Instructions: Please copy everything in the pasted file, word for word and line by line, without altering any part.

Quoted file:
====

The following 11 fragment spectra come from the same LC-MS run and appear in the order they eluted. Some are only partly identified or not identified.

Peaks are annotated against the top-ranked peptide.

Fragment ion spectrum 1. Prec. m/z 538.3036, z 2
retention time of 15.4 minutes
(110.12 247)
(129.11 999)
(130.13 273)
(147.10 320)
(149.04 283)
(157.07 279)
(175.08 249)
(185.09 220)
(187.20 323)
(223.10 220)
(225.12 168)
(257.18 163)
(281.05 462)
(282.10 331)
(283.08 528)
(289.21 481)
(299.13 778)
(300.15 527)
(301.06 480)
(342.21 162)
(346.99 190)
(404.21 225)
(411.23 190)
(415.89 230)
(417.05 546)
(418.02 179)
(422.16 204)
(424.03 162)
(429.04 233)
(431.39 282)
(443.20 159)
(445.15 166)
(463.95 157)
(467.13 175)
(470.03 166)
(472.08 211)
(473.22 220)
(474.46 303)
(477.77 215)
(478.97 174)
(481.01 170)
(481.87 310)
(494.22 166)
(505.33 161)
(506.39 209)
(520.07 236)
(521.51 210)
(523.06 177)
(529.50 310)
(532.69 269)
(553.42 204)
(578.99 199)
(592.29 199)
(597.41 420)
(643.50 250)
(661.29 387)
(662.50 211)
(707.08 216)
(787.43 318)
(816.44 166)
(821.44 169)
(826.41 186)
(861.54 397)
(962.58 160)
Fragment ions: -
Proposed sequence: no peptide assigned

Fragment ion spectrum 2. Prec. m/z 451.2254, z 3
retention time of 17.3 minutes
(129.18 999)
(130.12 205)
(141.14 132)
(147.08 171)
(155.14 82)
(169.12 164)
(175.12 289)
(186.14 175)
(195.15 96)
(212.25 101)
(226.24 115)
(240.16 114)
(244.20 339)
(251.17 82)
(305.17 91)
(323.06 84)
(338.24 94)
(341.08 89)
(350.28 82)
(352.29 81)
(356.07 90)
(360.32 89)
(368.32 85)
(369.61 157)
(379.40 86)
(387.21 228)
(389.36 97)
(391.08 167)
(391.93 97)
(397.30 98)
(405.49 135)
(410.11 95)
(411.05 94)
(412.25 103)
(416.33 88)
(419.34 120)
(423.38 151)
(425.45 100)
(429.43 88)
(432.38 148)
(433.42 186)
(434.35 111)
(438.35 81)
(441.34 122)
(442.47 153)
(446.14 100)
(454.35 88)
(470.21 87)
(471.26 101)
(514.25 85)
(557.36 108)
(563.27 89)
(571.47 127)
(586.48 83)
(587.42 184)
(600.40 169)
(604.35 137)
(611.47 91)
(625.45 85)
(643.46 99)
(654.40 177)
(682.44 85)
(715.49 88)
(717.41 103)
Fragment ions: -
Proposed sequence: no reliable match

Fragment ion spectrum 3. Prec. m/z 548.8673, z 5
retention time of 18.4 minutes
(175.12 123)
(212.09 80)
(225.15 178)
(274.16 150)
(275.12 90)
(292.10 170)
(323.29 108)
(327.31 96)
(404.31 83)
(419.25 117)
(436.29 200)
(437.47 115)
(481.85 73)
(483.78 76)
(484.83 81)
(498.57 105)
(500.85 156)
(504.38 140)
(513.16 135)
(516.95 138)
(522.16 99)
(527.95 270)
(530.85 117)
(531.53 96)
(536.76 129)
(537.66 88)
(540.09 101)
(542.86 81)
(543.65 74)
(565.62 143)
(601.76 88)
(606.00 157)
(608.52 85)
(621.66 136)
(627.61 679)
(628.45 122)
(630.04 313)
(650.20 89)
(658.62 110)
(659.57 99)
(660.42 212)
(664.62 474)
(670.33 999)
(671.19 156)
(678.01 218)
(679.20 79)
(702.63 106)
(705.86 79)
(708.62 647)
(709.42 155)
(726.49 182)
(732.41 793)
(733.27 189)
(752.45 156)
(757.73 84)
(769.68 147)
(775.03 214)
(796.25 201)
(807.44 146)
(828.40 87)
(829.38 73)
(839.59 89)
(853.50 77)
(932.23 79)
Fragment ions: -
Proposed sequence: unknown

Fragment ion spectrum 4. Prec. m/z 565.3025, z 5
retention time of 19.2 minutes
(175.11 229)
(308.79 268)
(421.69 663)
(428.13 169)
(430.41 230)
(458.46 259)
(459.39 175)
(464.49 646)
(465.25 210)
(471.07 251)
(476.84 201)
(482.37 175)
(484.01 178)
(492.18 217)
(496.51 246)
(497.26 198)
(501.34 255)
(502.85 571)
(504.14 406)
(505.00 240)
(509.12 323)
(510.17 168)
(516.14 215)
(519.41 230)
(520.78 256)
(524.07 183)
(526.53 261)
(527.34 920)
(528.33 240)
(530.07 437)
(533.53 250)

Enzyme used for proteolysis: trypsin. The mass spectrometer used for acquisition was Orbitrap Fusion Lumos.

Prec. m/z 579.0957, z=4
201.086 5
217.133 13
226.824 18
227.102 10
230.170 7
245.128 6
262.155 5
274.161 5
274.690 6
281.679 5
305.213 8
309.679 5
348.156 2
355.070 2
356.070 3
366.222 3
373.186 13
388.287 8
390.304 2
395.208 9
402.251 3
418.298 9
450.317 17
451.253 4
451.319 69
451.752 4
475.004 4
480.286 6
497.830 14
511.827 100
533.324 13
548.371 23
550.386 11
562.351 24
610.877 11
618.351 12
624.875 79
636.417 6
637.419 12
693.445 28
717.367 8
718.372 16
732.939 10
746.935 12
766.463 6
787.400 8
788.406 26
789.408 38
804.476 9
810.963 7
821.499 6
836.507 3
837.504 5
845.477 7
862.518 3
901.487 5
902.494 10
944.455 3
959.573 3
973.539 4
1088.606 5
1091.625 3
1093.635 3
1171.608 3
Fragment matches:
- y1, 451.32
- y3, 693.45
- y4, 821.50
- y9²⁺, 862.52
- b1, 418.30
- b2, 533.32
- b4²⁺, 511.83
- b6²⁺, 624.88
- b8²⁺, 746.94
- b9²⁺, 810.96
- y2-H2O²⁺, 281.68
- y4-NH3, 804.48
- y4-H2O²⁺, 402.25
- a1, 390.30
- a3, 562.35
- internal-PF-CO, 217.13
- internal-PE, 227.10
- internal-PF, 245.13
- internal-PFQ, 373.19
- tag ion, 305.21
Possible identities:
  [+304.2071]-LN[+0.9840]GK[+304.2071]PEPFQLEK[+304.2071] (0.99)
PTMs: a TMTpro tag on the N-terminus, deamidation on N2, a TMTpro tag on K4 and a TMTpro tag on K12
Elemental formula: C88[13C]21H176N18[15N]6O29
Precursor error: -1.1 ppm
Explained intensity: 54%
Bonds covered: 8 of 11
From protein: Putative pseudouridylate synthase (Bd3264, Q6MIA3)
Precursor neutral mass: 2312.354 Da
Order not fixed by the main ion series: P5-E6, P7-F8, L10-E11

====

The following 11 fragment spectra come from the same LC-MS run and appear in the order they eluted. Some are only partly identified or not identified.

Peaks are annotated against the top-ranked peptide.

Fragment ion spectrum 1. Prec. m/z 538.3036, z 2
retention time of 15.4 minutes
(110.12 247)
(129.11 999)
(130.13 273)
(147.10 320)
(149.04 283)
(157.07 279)
(175.08 249)
(185.09 220)
(187.20 323)
(223.10 220)
(225.12 168)
(257.18 163)
(281.05 462)
(282.10 331)
(283.08 528)
(289.21 481)
(299.13 778)
(300.15 527)
(301.06 480)
(342.21 162)
(346.99 190)
(404.21 225)
(411.23 190)
(415.89 230)
(417.05 546)
(418.02 179)
(422.16 204)
(424.03 162)
(429.04 233)
(431.39 282)
(443.20 159)
(445.15 166)
(463.95 157)
(467.13 175)
(470.03 166)
(472.08 211)
(473.22 220)
(474.46 303)
(477.77 215)
(478.97 174)
(481.01 170)
(481.87 310)
(494.22 166)
(505.33 161)
(506.39 209)
(520.07 236)
(521.51 210)
(523.06 177)
(529.50 310)
(532.69 269)
(553.42 204)
(578.99 199)
(592.29 199)
(597.41 420)
(643.50 250)
(661.29 387)
(662.50 211)
(707.08 216)
(787.43 318)
(816.44 166)
(821.44 169)
(826.41 186)
(861.54 397)
(962.58 160)
Fragment ions: -
Proposed sequence: no peptide assigned

Fragment ion spectrum 2. Prec. m/z 451.2254, z 3
retention time of 17.3 minutes
(129.18 999)
(130.12 205)
(141.14 132)
(147.08 171)
(155.14 82)
(169.12 164)
(175.12 289)
(186.14 175)
(195.15 96)
(212.25 101)
(226.24 115)
(240.16 114)
(244.20 339)
(251.17 82)
(305.17 91)
(323.06 84)
(338.24 94)
(341.08 89)
(350.28 82)
(352.29 81)
(356.07 90)
(360.32 89)
(368.32 85)
(369.61 157)
(379.40 86)
(387.21 228)
(389.36 97)
(391.08 167)
(391.93 97)
(397.30 98)
(405.49 135)
(410.11 95)
(411.05 94)
(412.25 103)
(416.33 88)
(419.34 120)
(423.38 151)
(425.45 100)
(429.43 88)
(432.38 148)
(433.42 186)
(434.35 111)
(438.35 81)
(441.34 122)
(442.47 153)
(446.14 100)
(454.35 88)
(470.21 87)
(471.26 101)
(514.25 85)
(557.36 108)
(563.27 89)
(571.47 127)
(586.48 83)
(587.42 184)
(600.40 169)
(604.35 137)
(611.47 91)
(625.45 85)
(643.46 99)
(654.40 177)
(682.44 85)
(715.49 88)
(717.41 103)
Fragment ions: -
Proposed sequence: no reliable match

Fragment ion spectrum 3. Prec. m/z 548.8673, z 5
retention time of 18.4 minutes
(175.12 123)
(212.09 80)
(225.15 178)
(274.16 150)
(275.12 90)
(292.10 170)
(323.29 108)
(327.31 96)
(404.31 83)
(419.25 117)
(436.29 200)
(437.47 115)
(481.85 73)
(483.78 76)
(484.83 81)
(498.57 105)
(500.85 156)
(504.38 140)
(513.16 135)
(516.95 138)
(522.16 99)
(527.95 270)
(530.85 117)
(531.53 96)
(536.76 129)
(537.66 88)
(540.09 101)
(542.86 81)
(543.65 74)
(565.62 143)
(601.76 88)
(606.00 157)
(608.52 85)
(621.66 136)
(627.61 679)
(628.45 122)
(630.04 313)
(650.20 89)
(658.62 110)
(659.57 99)
(660.42 212)
(664.62 474)
(670.33 999)
(671.19 156)
(678.01 218)
(679.20 79)
(702.63 106)
(705.86 79)
(708.62 647)
(709.42 155)
(726.49 182)
(732.41 793)
(733.27 189)
(752.45 156)
(757.73 84)
(769.68 147)
(775.03 214)
(796.25 201)
(807.44 146)
(828.40 87)
(829.38 73)
(839.59 89)
(853.50 77)
(932.23 79)
Fragment ions: -
Proposed sequence: unknown

Fragment ion spectrum 4. Prec. m/z 565.3025, z 5
retention time of 19.2 minutes
(175.11 229)
(308.79 268)
(421.69 663)
(428.13 169)
(430.41 230)
(458.46 259)
(459.39 175)
(464.49 646)
(465.25 210)
(471.07 251)
(476.84 201)
(482.37 175)
(484.01 178)
(492.18 217)
(496.51 246)
(497.26 198)
(501.34 255)
(502.85 571)
(504.14 406)
(505.00 240)
(509.12 323)
(510.17 168)
(516.14 215)
(519.41 230)
(520.78 256)
(524.07 183)
(526.53 261)
(527.34 920)
(528.33 240)
(530.07 437)
(533.53 250)

Enzyme used for proteolysis: trypsin. The mass spectrometer used for acquisition was Orbitrap Fusion Lumos.

Prec. m/z 579.0957, z=4
201.086 5
217.133 13
226.824 18
227.102 10
230.170 7
245.128 6
262.155 5
274.161 5
274.690 6
281.679 5
305.213 8
309.679 5
348.156 2
355.070 2
356.070 3
366.222 3
373.186 13
388.287 8
390.304 2
395.208 9
402.251 3
418.298 9
450.317 17
451.253 4
451.319 69
451.752 4
475.004 4
480.286 6
497.830 14
511.827 100
533.324 13
548.371 23
550.386 11
562.351 24
610.877 11
618.351 12
624.875 79
636.417 6
637.419 12
693.445 28
717.367 8
718.372 16
732.939 10
746.935 12
766.463 6
787.400 8
788.406 26
789.408 38
804.476 9
810.963 7
821.499 6
836.507 3
837.504 5
845.477 7
862.518 3
901.487 5
902.494 10
944.455 3
959.573 3
973.539 4
1088.606 5
1091.625 3
1093.635 3
1171.608 3
Fragment matches:
- y1, 451.32
- y3, 693.45
- y4, 821.50
- y9²⁺, 862.52
- b1, 418.30
- b2, 533.32
- b4²⁺, 511.83
- b6²⁺, 624.88
- b8²⁺, 746.94
- b9²⁺, 810.96
- y2-H2O²⁺, 281.68
- y4-NH3, 804.48
- y4-H2O²⁺, 402.25
- a1, 390.30
- a3, 562.35
- internal-PF-CO, 217.13
- internal-PE, 227.10
- internal-PF, 245.13
- internal-PFQ, 373.19
- tag ion, 305.21
Possible identities:
  [+304.2071]-LN[+0.9840]GK[+304.2071]PEPFQLEK[+304.2071] (0.99)
PTMs: a TMTpro tag on the N-terminus, deamidation on N2, a TMTpro tag on K4 and a TMTpro tag on K12
Elemental formula: C88[13C]21H176N18[15N]6O29
Precursor error: -1.1 ppm
Explained intensity: 54%
Bonds covered: 8 of 11
From protein: Putative pseudouridylate synthase (Bd3264, Q6MIA3)
Precursor neutral mass: 2312.354 Da
Order not fixed by the main ion series: P5-E6, P7-F8, L10-E11